JT: I think that first and foremost it is going to be immuno-oncology, and particularly what we usually coin as "CAR-T" (but what actually comes in many different flavors) – the idea of taking your cells out of the body, modifying them and reintroducing them back into the body to fight disease. This workflow requires a lot of understanding of cell biology and I believe that this will be the first application that we will look to address through the acquisition.
I do believe that, fundamentally, live cell analysis is going to revitalize our understanding of cells and thereby the immune system. I believe that we will be a key player in live cell analysis and addressing many of the questions that remain in immunology, particularly cancer immunology.
MC: In a recent news you are quoted as saying: "This positions Agilent well in the large and growing immuno-oncology and immunotherapy markets” – with the BioTek acquisition do you believe that you now have the full capabilities to meet the needs of these markets?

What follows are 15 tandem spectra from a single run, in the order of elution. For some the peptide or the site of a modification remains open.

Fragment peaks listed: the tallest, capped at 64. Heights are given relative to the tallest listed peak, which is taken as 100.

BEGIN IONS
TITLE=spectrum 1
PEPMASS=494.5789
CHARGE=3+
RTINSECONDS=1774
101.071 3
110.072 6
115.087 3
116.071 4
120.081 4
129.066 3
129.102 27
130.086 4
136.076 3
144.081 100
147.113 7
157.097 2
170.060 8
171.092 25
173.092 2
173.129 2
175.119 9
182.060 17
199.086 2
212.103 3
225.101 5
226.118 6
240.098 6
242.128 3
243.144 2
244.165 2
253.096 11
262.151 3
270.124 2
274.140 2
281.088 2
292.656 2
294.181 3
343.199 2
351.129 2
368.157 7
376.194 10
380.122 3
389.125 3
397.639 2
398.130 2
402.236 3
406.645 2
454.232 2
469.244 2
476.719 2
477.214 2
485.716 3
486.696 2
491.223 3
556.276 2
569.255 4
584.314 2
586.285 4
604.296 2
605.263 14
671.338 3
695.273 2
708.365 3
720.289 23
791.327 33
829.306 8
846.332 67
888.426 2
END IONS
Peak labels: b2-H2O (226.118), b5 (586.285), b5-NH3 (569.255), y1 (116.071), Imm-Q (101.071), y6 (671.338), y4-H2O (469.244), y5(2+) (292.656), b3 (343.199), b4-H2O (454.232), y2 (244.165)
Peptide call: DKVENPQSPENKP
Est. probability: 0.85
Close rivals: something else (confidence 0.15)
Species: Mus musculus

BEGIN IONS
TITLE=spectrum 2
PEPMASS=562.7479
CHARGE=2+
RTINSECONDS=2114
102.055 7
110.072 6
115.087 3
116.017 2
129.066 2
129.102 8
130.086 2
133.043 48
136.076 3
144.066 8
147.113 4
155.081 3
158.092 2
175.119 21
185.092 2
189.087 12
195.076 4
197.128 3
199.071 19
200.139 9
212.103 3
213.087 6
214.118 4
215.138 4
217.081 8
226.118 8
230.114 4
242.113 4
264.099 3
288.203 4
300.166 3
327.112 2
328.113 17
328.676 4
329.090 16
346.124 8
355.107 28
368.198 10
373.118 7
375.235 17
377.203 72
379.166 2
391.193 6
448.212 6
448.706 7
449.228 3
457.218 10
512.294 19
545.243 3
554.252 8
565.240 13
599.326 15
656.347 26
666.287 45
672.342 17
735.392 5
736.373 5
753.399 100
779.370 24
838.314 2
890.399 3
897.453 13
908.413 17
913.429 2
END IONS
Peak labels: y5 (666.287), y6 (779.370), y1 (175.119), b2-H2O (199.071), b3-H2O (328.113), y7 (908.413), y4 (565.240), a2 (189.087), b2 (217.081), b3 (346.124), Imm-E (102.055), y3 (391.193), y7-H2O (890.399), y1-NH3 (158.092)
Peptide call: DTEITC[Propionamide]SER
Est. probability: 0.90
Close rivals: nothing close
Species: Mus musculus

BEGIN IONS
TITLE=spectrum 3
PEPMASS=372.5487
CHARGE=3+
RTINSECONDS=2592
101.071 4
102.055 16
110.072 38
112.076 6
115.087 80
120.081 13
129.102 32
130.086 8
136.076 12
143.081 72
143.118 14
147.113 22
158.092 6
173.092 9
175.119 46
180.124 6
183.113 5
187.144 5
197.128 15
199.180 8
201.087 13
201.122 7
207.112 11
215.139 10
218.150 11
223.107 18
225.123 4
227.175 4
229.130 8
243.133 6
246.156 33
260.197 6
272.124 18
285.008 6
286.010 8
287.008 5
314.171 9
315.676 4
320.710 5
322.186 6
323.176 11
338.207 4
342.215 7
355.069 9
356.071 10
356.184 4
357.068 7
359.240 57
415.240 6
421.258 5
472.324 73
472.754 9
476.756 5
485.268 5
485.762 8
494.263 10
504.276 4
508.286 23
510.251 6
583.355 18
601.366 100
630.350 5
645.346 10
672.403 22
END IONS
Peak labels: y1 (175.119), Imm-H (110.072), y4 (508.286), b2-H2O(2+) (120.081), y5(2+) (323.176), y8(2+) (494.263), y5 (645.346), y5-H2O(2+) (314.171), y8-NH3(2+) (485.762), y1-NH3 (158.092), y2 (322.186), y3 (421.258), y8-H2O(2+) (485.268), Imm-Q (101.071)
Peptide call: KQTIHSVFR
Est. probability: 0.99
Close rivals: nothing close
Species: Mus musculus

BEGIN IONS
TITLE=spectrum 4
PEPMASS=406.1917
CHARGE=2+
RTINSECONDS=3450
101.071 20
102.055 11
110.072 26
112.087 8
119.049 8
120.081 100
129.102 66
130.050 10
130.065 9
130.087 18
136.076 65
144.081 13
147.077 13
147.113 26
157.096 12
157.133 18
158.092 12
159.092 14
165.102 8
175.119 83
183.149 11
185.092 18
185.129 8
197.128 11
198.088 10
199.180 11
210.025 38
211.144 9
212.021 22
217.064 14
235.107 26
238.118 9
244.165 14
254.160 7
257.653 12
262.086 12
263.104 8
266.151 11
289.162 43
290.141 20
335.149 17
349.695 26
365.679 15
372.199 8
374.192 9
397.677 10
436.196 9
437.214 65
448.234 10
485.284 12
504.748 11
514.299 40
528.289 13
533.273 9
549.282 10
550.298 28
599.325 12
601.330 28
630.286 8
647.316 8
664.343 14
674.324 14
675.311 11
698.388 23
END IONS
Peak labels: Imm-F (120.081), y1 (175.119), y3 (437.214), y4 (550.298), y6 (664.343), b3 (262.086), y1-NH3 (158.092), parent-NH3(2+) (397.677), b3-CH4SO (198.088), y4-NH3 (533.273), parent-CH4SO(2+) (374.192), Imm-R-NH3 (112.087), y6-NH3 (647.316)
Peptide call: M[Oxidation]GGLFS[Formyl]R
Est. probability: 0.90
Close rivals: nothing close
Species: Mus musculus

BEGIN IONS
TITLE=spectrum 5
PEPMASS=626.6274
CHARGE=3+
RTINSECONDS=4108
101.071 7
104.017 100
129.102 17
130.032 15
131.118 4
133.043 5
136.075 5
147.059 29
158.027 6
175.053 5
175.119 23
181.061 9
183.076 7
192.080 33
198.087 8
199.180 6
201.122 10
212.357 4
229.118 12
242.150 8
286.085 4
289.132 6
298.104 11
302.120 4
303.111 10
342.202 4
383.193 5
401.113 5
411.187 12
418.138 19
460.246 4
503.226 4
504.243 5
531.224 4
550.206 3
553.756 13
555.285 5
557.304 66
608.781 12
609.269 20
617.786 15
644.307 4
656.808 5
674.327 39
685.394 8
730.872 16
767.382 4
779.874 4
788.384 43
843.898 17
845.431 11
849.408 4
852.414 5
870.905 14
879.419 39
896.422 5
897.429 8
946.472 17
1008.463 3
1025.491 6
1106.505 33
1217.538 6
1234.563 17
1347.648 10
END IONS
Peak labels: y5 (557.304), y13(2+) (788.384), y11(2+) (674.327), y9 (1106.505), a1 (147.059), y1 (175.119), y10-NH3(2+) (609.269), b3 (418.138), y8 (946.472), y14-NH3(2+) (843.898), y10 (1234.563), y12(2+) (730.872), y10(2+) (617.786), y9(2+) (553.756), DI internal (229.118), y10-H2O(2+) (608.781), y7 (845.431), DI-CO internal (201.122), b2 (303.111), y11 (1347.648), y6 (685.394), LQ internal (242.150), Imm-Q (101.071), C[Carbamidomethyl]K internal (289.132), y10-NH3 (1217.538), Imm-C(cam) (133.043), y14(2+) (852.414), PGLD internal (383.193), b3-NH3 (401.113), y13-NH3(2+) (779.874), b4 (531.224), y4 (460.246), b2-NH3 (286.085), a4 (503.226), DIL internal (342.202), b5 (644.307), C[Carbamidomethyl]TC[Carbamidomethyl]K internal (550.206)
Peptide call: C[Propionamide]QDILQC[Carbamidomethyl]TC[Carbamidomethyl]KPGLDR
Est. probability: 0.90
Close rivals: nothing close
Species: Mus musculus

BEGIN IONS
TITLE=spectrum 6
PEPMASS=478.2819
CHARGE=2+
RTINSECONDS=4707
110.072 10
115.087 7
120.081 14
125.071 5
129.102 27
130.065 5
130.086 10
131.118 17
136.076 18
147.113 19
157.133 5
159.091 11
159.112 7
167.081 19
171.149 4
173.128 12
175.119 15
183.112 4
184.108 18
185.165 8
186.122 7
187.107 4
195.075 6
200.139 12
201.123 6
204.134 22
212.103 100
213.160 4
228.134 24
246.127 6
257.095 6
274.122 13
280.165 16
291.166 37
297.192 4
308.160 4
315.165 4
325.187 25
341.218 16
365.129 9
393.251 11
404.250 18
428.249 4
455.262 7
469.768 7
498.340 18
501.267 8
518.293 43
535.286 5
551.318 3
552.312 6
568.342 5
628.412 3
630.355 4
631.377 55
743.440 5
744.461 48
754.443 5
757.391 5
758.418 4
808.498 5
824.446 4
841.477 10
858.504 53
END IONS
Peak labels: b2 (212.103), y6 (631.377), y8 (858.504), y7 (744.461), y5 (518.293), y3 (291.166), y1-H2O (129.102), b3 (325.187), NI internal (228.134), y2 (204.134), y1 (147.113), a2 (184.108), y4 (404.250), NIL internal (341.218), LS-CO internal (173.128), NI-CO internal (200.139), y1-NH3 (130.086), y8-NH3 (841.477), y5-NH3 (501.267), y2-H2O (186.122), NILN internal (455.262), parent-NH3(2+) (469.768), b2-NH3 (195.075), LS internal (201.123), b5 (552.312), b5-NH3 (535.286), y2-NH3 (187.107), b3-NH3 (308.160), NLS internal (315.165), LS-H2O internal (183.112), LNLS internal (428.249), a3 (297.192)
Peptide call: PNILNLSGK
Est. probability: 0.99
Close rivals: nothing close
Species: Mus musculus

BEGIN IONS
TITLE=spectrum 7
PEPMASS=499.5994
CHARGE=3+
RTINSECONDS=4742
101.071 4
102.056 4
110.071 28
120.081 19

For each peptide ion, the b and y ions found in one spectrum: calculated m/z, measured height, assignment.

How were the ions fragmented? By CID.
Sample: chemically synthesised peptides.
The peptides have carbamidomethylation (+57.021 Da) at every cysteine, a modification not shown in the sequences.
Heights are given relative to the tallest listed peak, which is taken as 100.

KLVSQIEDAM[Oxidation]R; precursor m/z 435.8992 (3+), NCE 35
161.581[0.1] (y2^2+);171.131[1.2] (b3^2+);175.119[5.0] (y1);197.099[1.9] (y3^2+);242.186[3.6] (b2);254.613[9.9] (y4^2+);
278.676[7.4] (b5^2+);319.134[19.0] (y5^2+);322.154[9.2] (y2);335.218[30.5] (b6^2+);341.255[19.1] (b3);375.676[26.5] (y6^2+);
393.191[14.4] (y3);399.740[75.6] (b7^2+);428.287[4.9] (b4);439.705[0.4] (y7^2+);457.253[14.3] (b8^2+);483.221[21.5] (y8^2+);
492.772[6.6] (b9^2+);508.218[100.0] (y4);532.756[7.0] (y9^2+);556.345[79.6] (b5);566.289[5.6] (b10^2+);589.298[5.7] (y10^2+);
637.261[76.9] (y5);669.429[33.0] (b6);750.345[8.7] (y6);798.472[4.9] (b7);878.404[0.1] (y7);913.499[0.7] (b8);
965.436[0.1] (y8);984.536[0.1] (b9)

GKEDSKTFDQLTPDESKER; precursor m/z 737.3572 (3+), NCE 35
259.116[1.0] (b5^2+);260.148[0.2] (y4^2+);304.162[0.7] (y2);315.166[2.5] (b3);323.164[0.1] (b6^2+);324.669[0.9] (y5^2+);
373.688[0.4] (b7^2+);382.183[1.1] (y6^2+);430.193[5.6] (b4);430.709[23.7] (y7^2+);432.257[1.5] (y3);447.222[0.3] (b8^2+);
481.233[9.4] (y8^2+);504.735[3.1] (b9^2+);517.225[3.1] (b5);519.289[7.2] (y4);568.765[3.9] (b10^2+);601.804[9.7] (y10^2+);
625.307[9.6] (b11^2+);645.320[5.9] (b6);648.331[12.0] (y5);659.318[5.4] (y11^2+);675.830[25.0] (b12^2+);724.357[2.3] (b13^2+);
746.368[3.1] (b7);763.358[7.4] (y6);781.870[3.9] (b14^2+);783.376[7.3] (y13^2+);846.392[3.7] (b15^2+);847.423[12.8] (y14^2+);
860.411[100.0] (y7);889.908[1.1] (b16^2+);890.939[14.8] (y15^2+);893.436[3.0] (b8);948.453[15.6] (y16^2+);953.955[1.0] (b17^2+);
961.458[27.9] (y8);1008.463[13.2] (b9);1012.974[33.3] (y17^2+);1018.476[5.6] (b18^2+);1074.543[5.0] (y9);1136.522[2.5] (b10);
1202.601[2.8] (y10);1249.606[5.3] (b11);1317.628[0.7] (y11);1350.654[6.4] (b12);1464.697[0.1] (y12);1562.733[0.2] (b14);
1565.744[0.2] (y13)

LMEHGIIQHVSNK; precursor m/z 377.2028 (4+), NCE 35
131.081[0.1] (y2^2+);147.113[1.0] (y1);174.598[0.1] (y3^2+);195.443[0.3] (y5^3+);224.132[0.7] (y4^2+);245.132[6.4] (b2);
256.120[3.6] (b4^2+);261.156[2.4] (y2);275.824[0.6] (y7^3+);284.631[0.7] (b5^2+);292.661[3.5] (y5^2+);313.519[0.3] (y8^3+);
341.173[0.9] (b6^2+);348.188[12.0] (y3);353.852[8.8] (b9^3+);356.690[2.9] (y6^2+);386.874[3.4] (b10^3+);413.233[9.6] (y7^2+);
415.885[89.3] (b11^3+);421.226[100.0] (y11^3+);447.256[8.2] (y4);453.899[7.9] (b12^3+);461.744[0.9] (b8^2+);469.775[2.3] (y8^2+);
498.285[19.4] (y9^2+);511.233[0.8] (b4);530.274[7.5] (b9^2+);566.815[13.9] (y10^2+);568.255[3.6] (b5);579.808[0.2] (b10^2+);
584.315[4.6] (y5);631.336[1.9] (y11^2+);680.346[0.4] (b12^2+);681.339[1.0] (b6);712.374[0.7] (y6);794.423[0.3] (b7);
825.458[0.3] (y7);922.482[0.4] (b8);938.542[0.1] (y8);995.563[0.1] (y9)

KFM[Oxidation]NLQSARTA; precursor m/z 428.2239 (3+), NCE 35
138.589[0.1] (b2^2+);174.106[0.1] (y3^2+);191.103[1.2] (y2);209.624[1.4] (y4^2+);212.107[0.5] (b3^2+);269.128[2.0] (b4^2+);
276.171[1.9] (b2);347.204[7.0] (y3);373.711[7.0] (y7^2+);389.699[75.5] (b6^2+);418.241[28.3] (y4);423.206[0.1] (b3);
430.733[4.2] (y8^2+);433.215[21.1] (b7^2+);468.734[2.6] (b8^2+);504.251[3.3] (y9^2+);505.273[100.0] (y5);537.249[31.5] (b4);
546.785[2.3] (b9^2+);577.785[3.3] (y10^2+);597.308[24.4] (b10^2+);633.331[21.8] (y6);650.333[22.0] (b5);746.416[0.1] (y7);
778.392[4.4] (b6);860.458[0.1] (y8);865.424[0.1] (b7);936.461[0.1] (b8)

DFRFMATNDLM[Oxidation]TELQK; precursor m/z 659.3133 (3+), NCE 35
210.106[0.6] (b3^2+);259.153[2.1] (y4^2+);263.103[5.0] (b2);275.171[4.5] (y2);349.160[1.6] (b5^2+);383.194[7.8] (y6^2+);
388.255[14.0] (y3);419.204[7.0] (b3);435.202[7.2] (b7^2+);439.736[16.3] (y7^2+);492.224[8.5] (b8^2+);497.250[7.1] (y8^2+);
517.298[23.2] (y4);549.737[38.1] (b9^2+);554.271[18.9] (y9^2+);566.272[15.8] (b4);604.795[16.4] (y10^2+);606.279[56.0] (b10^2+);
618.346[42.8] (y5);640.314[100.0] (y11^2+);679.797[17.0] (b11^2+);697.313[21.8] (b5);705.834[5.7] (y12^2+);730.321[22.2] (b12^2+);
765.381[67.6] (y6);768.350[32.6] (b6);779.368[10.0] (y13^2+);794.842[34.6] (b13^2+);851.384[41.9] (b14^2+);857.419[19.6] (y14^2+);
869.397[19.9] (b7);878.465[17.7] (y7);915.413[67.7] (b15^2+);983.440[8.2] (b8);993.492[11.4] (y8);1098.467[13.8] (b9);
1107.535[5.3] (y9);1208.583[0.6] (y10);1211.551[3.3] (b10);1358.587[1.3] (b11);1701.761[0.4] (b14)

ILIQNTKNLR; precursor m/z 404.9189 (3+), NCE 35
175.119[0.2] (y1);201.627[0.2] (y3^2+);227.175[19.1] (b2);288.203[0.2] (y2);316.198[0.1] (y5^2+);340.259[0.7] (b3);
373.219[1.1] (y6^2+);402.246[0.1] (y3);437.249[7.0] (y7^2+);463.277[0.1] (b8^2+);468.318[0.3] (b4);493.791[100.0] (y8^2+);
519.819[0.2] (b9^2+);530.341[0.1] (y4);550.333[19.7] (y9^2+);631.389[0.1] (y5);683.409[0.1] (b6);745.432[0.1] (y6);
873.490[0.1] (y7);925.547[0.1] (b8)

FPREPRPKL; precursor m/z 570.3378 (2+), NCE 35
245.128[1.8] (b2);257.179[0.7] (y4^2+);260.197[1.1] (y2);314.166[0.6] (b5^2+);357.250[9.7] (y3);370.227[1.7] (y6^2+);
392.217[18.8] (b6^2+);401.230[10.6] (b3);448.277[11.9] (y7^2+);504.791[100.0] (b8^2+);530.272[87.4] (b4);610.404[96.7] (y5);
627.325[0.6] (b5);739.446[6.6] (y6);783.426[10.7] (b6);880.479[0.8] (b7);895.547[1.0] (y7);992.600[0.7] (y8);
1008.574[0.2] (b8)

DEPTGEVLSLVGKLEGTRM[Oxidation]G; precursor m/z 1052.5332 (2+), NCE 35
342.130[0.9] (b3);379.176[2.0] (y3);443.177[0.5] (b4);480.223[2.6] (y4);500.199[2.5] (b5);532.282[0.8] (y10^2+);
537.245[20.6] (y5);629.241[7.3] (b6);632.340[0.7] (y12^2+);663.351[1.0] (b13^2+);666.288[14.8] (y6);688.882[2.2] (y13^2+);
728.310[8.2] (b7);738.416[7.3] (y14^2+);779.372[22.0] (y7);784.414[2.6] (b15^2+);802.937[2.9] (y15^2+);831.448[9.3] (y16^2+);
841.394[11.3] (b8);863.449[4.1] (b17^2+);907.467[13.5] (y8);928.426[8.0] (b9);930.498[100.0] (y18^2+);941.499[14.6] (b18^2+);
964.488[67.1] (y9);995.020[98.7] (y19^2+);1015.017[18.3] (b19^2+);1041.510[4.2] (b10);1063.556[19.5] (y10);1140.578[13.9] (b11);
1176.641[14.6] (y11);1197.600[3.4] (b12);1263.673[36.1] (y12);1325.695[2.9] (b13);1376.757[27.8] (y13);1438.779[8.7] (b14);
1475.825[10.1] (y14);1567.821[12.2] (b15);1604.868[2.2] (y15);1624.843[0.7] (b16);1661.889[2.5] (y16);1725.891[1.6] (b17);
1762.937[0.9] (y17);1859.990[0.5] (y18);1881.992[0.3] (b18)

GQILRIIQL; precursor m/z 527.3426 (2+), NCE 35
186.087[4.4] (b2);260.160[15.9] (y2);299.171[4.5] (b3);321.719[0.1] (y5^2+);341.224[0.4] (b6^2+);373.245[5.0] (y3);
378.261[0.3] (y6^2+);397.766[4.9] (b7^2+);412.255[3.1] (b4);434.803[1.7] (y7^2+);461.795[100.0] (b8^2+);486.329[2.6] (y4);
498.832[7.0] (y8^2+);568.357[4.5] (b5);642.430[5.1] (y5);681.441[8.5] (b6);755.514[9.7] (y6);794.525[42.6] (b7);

JT: Yes, I do. The cell analysis space is close to my heart. I was previously running the diagnostic and genomics group in Agilent which oversees our Dako diagnostic and genomics business. With our Dako brand, we have been working with pharmaceutical companies such as Merck and BMS to develop the diagnostic kit for immuno-oncology drugs, so we are already very deep into the immuno-oncology space. Clearly, we are now able to move into CAR-T cells. I think that we already have one of the most comprehensive portfolios in the space but there are still further opportunities to advance. We will now spend time to fully integrate, develop and drive the opportunities we have with BioTek, ASEA, Seahorse and Luxcel, where we can definitely take advantage of our position in the market space.
Jacob Thaysen was speaking with Molly Campbell, Science Writer, Technology Networks.